The first South Asian edition of the Global Entrepreneurship Summit, 2017, co-hosted by the US Department of State and Niti Aayog, has been a runaway success. Commentators cautioned that the excitement surrounding White House adviser Ivanka Trump’s first visit to host city Hyderabad may cloud the objective of the summit, which was to persuade youngsters to innovate instead of chasing run-of-the-mill jobs.
The three-day event that attracted 1,500-odd delegates and 300 investors from 150 countries, offered new opportunities for forging partnerships, and importantly, for highlighting entrepreneurship as a means to tackle intractable global challenges like women’s empowerment, climate change, water conservation and waste management.
But the biggest takeaway is, it cast the spotlight, rightly so, on the changing ideology of governments to look beyond the traditional growth veins and engines of job creation. Economic growth moves in cycles of fad and fashion. Take the IT sector that once delivered astronomical growth. It now seems to be out of ammo and as history suggests, no rally lasts forever. In 2009, the US made entrepreneurship promotion a goal of American foreign policy. Even prior to that, entrepreneurship has been one of the most-potent aspects of brand US, with Silicon Valley as the innovation hub. Its impact spread throughout and entrepreneurship is now seen as a development tool to empower marginalised groups.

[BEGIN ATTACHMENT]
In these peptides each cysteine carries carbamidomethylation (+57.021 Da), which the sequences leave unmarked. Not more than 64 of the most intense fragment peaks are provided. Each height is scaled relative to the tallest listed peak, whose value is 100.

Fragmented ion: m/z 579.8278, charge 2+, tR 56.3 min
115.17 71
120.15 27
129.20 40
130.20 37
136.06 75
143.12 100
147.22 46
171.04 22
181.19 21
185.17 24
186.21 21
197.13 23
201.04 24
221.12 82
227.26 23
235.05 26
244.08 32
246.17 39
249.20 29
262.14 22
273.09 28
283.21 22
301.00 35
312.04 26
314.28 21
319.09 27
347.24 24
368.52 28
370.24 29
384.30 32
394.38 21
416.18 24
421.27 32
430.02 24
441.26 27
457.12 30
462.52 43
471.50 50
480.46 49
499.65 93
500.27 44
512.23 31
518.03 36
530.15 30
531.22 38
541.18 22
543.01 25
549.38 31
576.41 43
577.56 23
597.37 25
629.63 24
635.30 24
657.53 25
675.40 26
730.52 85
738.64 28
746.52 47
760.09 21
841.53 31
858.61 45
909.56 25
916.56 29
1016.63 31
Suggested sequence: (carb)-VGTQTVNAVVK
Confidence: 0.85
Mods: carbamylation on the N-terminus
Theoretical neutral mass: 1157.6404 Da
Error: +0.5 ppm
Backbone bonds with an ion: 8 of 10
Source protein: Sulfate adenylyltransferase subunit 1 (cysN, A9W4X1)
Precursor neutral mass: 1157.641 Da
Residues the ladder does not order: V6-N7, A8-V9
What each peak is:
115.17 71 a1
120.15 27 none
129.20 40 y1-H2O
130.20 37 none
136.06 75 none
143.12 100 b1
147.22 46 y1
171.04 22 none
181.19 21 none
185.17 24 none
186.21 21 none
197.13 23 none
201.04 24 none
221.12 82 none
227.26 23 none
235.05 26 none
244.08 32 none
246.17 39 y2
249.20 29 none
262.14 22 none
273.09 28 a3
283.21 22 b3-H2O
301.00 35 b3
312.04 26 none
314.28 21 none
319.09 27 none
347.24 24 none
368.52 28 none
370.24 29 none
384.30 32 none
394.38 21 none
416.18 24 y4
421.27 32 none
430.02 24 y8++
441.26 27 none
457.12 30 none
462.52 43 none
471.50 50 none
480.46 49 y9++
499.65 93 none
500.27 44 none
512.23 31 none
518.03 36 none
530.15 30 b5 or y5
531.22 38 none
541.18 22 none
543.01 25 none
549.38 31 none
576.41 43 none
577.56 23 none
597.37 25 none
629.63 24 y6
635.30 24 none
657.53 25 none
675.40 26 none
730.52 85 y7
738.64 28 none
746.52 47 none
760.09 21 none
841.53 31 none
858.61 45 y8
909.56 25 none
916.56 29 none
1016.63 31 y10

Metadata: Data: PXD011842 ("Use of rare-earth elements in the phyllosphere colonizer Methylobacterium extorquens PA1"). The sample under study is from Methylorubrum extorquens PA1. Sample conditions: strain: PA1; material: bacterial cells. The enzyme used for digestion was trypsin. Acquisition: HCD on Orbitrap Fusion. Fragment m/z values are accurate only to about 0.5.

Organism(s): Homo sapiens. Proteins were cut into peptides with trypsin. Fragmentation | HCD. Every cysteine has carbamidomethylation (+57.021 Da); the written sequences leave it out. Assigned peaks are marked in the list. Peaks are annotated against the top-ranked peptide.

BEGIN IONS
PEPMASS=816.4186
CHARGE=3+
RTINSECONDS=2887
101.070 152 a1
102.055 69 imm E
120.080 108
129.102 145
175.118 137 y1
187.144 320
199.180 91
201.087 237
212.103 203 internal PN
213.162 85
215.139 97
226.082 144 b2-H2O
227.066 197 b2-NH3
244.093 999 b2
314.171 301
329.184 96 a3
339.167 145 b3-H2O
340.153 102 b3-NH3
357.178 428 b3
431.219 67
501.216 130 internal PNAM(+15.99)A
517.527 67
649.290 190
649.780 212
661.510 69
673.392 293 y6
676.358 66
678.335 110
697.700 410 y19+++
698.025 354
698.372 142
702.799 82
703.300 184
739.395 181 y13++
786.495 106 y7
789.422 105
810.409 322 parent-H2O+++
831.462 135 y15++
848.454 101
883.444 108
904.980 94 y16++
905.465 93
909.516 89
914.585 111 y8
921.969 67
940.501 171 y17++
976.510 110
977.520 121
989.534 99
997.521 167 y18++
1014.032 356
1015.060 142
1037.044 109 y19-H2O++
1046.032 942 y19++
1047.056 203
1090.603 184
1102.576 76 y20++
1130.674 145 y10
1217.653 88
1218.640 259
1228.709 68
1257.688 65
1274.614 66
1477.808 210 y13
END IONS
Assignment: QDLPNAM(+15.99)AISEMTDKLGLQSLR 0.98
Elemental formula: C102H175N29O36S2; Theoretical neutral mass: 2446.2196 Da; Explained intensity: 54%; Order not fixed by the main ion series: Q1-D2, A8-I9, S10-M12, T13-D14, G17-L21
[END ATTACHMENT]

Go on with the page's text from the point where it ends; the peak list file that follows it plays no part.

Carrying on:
Start-ups are the cornerstone of PM Narendra Modi’s high-growth agenda. The Startup India programme includes a string of tax breaks, and allows easier exit. A `10,000-crore fund of funds was floated, but its progress leaves much to be desired. Since its announcement in 2015, just about `600 crore was disbursed to over 75 startups till October 2017. The Centre and states must match their words with deeds and create a conducive atmosphere for promoting entrepreneurship. In this respect, the newest state in India, Telangana has shown the way with its innovative T-Hub.